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From Shane Bryzak <sbry...@redhat.com>
Subject [DISCUSS] DELTASPIKE-79 Authorization API - Permissions
Date Sun, 11 Mar 2012 22:36:49 GMT
The Authorization API is used to enforce security restrictions on 
application resources based on the privileges assigned to the user.  I'd 
like to outline my ideas in this area below and hopefully kickstart a 
discussion.

The entry point for the Permissions API is the Identity bean, which 
exposes the following method:

boolean hasPermission(Object resource, String permission);

Here's a simple use case demonstrating how this method could be used in 
a real application:

@Inject Identity identity;
@Inject EntityManager em;
private Customer customer;

public void editCustomer(Long id)
{
     Customer c = em.find(id);
     if (!identity.hasPermission(c, "EDIT"))
     {
         throw new AuthorizationException("User does not have necessary 
privileges to edit this customer");
     }
     customer = c;
}

The Identity bean implementation of hasPermission() does very little 
work itself, it simply delegates the permission check to a 
PermissionMapper bean:

public boolean hasPermission(resource, permission)
{
      return permissionMapper.resolvePermission(resource, permission);
}

PermissionMapper is an application-scoped bean, that maintains a list of 
PermissionResolver instances.  The PermissionResolver interface defines 
the following method:

public interface PermissionResolver
{
     boolean hasPermission(Object resource, String permission);
}

When the PermissionMapper.resolvePermission() method is invoked, it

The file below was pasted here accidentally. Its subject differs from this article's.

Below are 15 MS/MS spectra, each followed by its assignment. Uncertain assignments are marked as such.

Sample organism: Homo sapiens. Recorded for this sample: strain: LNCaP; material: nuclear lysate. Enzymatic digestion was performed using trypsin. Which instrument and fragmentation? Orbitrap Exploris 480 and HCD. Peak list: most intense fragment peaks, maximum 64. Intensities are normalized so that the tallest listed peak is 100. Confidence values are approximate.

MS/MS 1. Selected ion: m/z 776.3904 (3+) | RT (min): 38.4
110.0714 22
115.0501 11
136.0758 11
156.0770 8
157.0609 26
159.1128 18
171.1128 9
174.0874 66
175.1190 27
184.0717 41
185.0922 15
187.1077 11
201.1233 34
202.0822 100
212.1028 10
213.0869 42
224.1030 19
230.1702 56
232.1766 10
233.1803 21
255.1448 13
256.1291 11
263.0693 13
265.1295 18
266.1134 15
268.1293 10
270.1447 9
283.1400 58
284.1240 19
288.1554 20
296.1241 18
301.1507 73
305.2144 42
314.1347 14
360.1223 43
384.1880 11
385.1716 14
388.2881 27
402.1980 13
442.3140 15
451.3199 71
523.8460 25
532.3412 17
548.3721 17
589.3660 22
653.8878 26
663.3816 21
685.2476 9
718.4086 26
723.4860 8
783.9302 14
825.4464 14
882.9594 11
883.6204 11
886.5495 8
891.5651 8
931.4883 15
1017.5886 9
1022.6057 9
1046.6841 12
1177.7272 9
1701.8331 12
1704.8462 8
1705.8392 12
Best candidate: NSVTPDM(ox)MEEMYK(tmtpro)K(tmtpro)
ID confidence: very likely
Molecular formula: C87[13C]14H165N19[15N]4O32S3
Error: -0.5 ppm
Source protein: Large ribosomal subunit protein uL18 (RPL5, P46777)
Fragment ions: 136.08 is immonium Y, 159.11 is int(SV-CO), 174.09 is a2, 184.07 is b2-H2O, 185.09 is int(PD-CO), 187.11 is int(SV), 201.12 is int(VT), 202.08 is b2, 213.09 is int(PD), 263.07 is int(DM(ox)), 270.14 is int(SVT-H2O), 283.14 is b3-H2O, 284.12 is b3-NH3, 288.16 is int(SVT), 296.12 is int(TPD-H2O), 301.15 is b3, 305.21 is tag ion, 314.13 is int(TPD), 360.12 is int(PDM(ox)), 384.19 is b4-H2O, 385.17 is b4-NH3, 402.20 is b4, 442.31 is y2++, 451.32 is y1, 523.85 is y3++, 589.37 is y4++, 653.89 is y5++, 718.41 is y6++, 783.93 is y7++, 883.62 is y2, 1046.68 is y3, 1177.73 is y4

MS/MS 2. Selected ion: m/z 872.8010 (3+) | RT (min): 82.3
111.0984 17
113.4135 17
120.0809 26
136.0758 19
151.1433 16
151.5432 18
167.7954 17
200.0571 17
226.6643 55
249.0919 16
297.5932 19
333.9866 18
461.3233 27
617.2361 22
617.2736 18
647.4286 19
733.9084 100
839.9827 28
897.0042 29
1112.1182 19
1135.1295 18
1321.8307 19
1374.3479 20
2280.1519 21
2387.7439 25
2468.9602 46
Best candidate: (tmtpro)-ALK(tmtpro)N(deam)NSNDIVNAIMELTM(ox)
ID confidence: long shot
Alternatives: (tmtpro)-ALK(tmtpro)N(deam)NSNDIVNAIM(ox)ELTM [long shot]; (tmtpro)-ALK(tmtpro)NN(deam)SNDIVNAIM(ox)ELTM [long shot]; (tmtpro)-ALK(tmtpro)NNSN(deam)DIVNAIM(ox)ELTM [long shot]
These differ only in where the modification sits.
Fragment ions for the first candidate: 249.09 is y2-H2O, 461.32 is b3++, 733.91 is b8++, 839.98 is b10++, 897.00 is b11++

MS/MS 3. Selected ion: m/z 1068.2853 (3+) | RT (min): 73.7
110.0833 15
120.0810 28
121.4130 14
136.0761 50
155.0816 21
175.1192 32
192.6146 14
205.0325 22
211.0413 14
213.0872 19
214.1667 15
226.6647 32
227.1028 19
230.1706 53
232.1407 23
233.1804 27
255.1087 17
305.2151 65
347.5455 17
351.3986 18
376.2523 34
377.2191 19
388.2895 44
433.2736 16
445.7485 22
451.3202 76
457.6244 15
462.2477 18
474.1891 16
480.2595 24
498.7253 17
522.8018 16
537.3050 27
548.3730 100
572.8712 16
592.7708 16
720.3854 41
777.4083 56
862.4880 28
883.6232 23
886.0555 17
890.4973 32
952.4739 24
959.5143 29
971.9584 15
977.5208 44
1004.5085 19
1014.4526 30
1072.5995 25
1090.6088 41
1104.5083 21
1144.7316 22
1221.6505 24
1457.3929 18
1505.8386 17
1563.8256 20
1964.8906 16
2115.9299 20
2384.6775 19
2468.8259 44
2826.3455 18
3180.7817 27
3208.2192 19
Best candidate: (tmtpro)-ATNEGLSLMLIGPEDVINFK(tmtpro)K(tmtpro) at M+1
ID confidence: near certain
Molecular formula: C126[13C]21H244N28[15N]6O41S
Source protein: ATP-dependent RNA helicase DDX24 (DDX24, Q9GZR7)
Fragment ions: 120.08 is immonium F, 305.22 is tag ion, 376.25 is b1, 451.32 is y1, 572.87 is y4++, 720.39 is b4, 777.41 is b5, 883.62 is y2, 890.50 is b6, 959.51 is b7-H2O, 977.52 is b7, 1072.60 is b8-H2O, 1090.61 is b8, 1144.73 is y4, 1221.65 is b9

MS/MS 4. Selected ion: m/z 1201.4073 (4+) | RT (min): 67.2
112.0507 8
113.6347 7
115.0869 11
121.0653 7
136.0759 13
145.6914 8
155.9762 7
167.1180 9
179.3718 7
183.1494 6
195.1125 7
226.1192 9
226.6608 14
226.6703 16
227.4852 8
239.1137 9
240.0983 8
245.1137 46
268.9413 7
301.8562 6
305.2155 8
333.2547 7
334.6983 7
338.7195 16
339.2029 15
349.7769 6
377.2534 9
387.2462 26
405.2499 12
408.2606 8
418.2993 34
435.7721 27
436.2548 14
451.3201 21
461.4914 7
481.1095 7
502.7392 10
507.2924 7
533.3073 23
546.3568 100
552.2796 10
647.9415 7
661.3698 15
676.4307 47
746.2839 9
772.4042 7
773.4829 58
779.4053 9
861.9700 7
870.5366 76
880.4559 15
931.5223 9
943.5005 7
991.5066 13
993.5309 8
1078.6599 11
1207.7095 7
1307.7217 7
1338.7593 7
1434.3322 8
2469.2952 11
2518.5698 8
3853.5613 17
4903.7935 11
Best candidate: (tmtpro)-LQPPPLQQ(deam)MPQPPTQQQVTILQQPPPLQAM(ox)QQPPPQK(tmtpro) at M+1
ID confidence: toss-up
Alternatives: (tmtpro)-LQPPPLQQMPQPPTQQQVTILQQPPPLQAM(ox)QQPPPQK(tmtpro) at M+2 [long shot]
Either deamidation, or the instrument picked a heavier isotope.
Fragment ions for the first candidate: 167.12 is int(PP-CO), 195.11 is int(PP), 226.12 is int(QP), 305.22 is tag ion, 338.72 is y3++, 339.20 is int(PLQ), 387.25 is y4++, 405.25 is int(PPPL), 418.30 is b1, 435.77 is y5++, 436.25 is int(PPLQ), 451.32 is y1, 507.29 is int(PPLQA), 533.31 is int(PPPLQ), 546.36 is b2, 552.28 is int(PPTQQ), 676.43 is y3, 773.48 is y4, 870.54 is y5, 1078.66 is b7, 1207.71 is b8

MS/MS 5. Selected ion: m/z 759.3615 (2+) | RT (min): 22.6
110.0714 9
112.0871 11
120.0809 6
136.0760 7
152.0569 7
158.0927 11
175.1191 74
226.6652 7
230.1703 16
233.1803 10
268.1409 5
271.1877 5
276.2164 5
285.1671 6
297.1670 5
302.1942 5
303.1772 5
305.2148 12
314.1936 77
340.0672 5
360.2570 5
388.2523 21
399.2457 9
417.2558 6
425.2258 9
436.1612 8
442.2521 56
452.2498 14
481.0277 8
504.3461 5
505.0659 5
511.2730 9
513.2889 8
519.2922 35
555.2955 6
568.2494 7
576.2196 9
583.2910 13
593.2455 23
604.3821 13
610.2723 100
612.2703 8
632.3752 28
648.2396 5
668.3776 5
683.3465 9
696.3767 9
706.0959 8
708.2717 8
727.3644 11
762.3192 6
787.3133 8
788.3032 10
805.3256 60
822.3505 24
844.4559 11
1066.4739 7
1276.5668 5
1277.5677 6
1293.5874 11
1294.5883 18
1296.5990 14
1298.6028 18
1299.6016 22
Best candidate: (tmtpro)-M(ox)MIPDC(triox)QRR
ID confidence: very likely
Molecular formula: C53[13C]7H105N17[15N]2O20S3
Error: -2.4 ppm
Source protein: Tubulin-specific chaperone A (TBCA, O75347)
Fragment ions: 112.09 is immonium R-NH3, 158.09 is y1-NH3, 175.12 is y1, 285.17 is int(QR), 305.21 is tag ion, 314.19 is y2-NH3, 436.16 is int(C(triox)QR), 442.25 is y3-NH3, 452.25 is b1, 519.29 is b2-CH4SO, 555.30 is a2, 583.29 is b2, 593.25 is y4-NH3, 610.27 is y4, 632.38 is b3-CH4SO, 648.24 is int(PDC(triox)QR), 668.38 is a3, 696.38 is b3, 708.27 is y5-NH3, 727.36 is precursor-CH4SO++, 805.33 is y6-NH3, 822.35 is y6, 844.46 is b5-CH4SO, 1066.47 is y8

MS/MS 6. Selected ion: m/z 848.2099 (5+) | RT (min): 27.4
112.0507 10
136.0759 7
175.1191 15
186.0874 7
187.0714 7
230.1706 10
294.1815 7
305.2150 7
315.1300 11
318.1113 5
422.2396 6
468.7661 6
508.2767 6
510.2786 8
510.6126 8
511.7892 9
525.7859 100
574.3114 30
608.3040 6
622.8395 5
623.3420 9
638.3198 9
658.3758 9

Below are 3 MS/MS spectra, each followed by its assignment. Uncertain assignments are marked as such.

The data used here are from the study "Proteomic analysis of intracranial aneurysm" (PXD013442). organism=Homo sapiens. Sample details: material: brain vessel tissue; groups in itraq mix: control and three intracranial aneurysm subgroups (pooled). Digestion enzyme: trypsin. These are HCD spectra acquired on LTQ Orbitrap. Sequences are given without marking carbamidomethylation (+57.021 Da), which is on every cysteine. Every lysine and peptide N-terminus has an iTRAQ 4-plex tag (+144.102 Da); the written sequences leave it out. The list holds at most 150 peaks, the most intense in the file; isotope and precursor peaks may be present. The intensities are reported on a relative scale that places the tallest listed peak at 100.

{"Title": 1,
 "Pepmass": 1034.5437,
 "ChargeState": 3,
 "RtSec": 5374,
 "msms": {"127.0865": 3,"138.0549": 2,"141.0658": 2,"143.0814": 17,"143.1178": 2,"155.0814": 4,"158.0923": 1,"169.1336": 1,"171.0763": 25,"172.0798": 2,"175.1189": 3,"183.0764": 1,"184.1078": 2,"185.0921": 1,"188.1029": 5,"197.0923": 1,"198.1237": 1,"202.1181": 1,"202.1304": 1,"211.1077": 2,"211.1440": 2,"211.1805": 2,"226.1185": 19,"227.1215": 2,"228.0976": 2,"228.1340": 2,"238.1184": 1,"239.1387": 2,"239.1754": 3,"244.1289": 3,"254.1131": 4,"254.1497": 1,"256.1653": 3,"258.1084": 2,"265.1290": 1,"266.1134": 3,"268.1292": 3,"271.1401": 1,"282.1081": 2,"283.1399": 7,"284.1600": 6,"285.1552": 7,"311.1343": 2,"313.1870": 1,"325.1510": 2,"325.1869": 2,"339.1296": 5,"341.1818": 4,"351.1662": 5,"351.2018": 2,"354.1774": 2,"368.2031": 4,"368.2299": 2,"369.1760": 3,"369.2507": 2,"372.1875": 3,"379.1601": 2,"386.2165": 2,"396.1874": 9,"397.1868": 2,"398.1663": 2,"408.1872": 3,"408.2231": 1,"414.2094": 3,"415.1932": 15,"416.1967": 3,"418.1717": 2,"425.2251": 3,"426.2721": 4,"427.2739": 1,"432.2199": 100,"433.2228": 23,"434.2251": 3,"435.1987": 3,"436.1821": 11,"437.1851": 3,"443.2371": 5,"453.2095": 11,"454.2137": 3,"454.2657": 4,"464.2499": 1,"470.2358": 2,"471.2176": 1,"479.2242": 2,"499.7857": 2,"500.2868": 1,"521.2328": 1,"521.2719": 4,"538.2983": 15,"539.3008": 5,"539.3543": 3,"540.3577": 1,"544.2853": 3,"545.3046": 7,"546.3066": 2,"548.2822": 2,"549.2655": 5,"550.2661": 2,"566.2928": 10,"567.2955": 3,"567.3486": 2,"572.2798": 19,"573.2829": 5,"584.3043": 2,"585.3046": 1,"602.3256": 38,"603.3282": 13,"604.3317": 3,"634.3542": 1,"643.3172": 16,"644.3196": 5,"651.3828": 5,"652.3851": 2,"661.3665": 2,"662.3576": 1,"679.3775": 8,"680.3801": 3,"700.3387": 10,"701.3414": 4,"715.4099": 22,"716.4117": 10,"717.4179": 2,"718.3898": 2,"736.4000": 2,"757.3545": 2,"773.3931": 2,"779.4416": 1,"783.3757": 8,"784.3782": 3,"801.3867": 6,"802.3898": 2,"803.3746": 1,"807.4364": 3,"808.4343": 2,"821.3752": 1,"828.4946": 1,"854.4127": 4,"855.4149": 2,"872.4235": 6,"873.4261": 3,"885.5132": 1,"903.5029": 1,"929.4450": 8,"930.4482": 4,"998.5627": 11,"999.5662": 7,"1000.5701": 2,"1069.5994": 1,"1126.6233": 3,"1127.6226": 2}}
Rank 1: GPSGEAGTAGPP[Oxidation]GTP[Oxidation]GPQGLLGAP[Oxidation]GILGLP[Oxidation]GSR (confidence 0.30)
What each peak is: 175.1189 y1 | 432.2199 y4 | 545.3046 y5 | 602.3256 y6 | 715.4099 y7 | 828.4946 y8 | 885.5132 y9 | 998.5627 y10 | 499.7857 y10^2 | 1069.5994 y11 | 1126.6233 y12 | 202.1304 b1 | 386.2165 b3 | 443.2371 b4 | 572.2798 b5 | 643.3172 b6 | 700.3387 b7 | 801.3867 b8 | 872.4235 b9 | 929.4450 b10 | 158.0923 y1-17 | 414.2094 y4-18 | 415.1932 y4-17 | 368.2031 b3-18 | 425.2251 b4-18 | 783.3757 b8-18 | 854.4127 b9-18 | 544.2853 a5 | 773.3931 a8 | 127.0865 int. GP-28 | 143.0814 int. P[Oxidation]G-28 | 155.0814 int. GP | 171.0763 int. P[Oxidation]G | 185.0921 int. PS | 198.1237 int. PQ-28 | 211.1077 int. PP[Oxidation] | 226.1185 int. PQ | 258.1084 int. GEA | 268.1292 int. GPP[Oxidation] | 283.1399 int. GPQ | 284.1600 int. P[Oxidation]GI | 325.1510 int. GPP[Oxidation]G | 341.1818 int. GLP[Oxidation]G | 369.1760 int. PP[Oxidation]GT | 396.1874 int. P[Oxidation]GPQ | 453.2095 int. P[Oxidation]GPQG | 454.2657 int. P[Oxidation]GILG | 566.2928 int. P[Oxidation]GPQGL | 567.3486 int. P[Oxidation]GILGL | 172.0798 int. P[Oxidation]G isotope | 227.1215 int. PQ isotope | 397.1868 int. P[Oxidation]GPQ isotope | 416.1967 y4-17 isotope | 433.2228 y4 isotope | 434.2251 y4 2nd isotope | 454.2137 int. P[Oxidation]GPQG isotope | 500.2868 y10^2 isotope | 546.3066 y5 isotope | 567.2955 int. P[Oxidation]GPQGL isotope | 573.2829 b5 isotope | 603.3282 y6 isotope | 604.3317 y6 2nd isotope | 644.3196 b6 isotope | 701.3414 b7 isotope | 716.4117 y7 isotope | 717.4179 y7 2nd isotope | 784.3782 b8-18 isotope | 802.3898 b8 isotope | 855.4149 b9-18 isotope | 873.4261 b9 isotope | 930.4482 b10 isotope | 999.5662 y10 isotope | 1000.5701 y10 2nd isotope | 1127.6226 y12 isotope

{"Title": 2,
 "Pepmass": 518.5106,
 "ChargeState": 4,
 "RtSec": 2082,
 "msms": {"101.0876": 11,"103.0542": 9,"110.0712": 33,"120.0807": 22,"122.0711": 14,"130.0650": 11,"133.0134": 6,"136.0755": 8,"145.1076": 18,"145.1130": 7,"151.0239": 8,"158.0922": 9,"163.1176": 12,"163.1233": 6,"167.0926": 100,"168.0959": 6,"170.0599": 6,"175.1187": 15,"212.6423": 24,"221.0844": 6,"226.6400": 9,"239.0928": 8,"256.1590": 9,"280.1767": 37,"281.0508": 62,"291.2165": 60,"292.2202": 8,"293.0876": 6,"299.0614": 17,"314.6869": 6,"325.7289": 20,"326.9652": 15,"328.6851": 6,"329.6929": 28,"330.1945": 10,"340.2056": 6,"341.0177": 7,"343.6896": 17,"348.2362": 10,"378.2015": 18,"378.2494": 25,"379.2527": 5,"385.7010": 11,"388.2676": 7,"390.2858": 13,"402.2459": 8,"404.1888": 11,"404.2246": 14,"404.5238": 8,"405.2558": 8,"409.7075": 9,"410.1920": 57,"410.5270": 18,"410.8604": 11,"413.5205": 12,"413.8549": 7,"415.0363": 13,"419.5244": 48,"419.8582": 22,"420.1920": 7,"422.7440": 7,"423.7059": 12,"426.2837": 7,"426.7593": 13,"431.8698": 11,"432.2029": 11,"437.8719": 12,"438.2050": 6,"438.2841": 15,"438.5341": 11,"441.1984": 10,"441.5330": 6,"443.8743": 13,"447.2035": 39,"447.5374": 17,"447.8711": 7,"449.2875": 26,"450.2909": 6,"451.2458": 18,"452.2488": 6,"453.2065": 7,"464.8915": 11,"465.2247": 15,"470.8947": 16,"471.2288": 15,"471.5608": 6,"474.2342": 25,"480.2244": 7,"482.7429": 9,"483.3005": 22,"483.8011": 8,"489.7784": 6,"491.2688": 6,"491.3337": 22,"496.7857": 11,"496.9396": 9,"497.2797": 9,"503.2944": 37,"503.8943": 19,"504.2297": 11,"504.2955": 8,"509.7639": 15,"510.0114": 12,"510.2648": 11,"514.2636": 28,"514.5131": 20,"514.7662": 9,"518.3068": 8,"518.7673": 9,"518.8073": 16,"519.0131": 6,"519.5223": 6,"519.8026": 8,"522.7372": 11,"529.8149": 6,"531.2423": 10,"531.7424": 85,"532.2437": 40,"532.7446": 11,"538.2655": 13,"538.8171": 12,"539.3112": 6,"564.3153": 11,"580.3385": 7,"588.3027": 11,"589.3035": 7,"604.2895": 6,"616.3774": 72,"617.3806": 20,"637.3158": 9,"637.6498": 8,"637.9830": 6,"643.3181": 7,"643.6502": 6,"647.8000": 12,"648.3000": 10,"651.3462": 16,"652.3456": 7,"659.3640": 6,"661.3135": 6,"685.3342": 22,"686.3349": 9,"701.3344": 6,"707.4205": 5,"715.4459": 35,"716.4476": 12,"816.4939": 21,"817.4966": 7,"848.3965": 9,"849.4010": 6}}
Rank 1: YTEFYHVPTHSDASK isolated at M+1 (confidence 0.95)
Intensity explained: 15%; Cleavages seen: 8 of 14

simply iterates through its list of available PermissionResolvers, 
invoking the hasPermission() method on each one.  If any one of them 
returns a result of true, then the permission check is successful.  The 
PermissionMapper can be implemented so that PermissionResolvers that 
successfully grant permission for a particular class of resource can be 
invoked first for subsequent permission checks for the same class of 
resource, to improve performance.

I propose that we provide one PermissionResolver implementation 
(PersistentPermissionResolver, I'll get to it in a moment) with 
DeltaSpike itself, and leave it up to the user if they wish to implement 
others.  It is also trivial to provide PermissionResolver 
implementations from another library, for example we offered rule-based 
security in Seam which was built on top of the Drools rules engine.  The 
Permission API makes it simple to extend by adding new permission resolvers.

PersistentPermissionResolver is a PermissionResolver implementation that 
can be used to read resource permissions from persistent storage, such 
as a database.  It allows ACL-style permissions to be granted for 
individual resources within the domain of the application, to particular 
users, groups or roles.  Management of these permissions is performed 
through a PermissionManager bean, which declares the following methods:

public interface PermissionManager
{
     List<Permission> listGrants(Object resource, String permission);

     List<Permission> listGrants(Object resource);

     boolean grantPermission(Permission permission);more

     boolean grantPermissions(List<Permission> permissions);

     boolean revokePermission(Permission permission);

     boolean revokePermissions(List<Permission> permissions);

     List<String> listAvailablePermissions(Object resource);

     void clearPermissions(Object resource);
}

A Permission object is a simple JavaBean that represents a permission:

public interface Permission
{
     Object getResource();

     String getPermission();

     public User getUser();
}

We can go into finer detail about the storage mechanisms for persistent 
permissions later, however I'll wrap up this part of the proposal here 
as I think there's more than enough to digest.  I'd like to hear any 
thoughts or ideas about permissions or the authorization API in general.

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